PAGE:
Stewart suggested there may be less to worry about because groups like the Proud Boys often bark louder than they bite—and there aren’t as many of them as people think there are.

“Think about this Proud Boys rally that was supposed to be in Boston a couple of weeks ago,” he told me. “They had promised a crowd of 20,000 and 200 people showed up. There’s an over-promising and an overestimation about the ability of these groups to deploy to large numbers of polling places around the country.”

Is this a real concern?

The inability to muster numbers doesn’t mean there is no threat. In 1981, the Republican Party organized a “National Ballot Security Task Force” carrying guns, wearing uniforms, and preventing minority voters from casting ballots for New Jersey governor in multiple cities around the state. The whole effort took about 200 people, including off-duty police, and Republicans narrowly won that election. A lawsuit later banned Republicans from deploying armed poll watchers again—but that ban expired in 2017.

And then there is the potential for self-appointed poll watchers to cause trouble. Trump’s messages are at odds with how the law actually works, and could lead to questionable behavior from people who don’t know what an official poll watcher really does.

Dismissing the criticism, the Trump campaign’s deputy national press secretary, Thea McDonald, told me that “President Trump’s volunteer poll watchers will be trained to ensure all rules are applied equally, all valid ballots are counted, and all Democrat rule-breaking is called out.”

Yet Trump’s own Homeland Security analysts assessed white supremacists as the “most persistent and lethal threat in the homeland through 2021” and warned that “open-air, publicly accessible parts of physical election infrastructure” like polling places could be “flash points for potential violence.”

Are there protections?

For all the rising rhetoric, the law is clear, and voters should know they are protected from this kind of activity, which is already illegal across the United States. A new Brennan Center report details exactly how voter intimidation and discrimination are outlawed. Openly carrying guns in a polling place is illegal in most of the country.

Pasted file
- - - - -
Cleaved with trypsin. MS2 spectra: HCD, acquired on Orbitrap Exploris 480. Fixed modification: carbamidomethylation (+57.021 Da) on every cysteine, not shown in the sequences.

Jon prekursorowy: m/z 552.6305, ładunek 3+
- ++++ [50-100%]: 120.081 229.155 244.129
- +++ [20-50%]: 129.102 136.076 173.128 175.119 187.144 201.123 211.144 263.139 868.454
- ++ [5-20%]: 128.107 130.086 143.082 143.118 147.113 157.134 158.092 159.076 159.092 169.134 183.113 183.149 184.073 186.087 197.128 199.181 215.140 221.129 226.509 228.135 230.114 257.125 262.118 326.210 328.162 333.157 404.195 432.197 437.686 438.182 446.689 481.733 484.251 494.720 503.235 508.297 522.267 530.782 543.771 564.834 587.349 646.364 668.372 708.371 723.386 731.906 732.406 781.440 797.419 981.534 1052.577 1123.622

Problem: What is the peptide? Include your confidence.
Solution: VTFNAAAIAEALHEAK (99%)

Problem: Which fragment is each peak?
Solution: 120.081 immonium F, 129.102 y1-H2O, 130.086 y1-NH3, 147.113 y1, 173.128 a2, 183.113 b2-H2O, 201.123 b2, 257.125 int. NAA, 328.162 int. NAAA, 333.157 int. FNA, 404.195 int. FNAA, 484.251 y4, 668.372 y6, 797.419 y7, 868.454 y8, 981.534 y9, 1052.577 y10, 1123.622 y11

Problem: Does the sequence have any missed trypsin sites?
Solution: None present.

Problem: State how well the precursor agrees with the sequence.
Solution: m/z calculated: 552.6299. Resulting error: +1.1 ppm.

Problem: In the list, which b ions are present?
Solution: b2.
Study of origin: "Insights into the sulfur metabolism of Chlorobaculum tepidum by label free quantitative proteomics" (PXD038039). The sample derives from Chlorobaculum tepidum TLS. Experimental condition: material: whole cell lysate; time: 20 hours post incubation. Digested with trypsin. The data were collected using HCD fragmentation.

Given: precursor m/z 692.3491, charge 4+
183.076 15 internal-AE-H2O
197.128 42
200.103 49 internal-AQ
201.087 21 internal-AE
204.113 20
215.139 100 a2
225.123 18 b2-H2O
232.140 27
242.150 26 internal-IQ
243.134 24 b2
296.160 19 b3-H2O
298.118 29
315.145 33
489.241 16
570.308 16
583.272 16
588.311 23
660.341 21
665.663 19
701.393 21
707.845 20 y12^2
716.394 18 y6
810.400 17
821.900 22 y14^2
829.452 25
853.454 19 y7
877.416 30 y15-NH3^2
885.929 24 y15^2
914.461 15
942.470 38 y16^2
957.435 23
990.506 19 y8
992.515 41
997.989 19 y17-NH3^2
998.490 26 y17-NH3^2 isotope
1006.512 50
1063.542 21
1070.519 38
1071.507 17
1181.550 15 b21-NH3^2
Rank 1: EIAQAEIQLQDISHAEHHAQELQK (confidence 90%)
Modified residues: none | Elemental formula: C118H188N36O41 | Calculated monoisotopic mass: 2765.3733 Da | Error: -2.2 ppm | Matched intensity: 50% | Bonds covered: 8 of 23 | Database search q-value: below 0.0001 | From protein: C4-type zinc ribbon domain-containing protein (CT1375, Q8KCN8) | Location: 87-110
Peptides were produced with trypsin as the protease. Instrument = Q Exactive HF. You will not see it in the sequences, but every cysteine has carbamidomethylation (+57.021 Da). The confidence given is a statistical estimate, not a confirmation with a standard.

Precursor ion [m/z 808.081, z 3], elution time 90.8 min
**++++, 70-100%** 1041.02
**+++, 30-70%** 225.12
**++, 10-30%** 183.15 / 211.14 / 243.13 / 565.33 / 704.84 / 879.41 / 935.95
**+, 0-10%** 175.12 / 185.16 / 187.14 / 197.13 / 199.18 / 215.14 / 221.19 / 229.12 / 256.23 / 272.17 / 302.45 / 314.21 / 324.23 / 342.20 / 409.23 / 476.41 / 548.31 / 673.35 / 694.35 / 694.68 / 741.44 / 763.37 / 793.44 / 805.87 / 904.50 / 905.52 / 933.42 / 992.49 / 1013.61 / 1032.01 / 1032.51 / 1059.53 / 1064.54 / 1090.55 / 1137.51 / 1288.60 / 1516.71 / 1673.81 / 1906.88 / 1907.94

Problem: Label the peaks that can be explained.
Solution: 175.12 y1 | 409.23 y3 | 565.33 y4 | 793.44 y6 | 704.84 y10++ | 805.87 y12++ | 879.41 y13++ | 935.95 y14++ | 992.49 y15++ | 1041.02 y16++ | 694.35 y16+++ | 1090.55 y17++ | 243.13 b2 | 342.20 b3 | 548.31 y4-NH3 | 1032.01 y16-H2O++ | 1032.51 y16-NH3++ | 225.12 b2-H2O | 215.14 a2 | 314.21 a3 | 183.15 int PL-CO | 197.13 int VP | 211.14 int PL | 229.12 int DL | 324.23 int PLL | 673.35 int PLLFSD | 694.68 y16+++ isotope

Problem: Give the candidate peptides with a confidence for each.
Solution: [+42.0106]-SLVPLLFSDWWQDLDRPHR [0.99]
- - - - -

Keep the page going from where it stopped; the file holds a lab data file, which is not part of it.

Georgetown Law’s Institute for Constitutional Advocacy and Protection is leading an effort to prevent private militias from operating near polling places or voter registration drives.

“It’s so important that elected officials and law enforcement make clear that there is no Second Amendment right to engage in paramilitary activity.”

“We think it’s so important that elected officials and law enforcement make clear that there is no Second Amendment right to engage in paramilitary activity and make clear that it is unlawful in every state,” says Georgetown’s Jonathan Backer.

“That’s so these groups will be discouraged from showing up and engaging in that sort of conduct, and so that voters can engage in the civic process without fear that these groups will show up and that elected officials won’t do anything to prevent it.”

Voters should not need to fear intimidation and violence on Election Day. Anyone experiencing problems should inform a poll worker, call the nonpartisan organization Protect the Vote, or in an emergency call 911.

What can you expect on Election Day?

The election is already under way, and for the most part, things are proceeding as planned. Poll watchers are a normal part of elections. Voter intimidation is not.

One key difference between today and 1981 is attention. Election officials and poll workers are actively looking for illegal intimidation near polls and increasingly speaking up to say they’ll prosecute attempts at voter intimidation.

It’s also useful to remember that even in 2016, voting rights groups were gearing up for problems extremely similar to the issues feared today. Those threats didn’t materialize. The issue is real, but it shouldn’t stop anyone from voting either in person or by mail. Voters are protected by law.